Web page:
Though astronomers do not have a consensus on the possible mechanism behind this extraordinary phenomenon, it’s generally thought that FRBs must involve some sort of compact object, like a black hole or neutron star. One extreme type of neutron star is called a magnetar – the most intensely magnetic type of neutron star in the universe. It has a magnetic field that is so strong that, if a magnetar were located halfway between Earth and the Moon, it would erase the magnetic strip on everyone’s credit card in the world. Much worse yet, if an astronaut traveled within a few hundred miles of the magnetar, they would effectively be dissolved, because every atom in their body would be disrupted.

Possible mechanisms involve some kind of jarring starquake, or alternatively, an explosion caused when a magnetar’s twisting magnetic field lines snap and reconnect. A similar phenomenon happens on the Sun, causing solar flares, but a magnetar’s field is a trillion times stronger than the Sun’s magnetosphere. The snapping would generate an FRB’s flash, or might make a shock wave that incinerates surrounding dust and heats gas into a plasma.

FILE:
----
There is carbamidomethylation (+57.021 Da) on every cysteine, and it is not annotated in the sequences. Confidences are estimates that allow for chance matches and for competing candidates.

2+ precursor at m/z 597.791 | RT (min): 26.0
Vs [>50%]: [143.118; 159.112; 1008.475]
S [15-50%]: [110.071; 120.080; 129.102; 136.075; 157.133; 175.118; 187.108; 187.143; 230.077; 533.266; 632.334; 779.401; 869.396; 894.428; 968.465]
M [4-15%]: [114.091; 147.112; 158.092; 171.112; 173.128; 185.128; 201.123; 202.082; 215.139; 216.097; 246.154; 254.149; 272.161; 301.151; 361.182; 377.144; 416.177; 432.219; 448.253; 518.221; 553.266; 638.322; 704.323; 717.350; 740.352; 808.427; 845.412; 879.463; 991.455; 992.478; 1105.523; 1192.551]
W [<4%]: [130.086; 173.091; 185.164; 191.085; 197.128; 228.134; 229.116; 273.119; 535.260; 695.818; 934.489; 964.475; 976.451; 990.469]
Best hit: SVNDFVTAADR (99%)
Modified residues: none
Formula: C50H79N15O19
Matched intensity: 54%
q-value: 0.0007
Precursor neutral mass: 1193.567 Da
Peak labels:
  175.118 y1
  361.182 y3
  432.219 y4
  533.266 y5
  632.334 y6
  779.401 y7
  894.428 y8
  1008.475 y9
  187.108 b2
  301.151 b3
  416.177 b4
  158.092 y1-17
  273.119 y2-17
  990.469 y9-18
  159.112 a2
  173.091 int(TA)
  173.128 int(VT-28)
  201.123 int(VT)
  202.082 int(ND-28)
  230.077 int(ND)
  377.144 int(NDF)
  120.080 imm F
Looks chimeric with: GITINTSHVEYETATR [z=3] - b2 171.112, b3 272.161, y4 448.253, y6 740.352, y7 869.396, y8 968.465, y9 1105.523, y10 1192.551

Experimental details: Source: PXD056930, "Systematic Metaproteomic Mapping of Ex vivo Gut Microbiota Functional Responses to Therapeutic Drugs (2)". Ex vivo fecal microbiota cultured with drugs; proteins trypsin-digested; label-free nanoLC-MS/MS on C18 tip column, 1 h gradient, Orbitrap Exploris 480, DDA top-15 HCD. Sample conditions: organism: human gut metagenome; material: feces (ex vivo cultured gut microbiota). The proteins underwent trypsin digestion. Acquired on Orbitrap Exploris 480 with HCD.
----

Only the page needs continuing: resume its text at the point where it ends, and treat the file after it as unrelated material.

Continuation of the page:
There could be several flavors of magnetars. In one case, it could be an exploding object orbiting a black hole surrounded by a disk of material. Another alternative is a pair of orbiting neutron stars whose magnetospheres periodically interact, creating a cavity where eruptions can take place. It’s estimated that magnetars are active for about 10,000 years before settling down, so they would be expected to be found where a firestorm of star birth is taking place. But this doesn’t seem to be the case for all magnetars.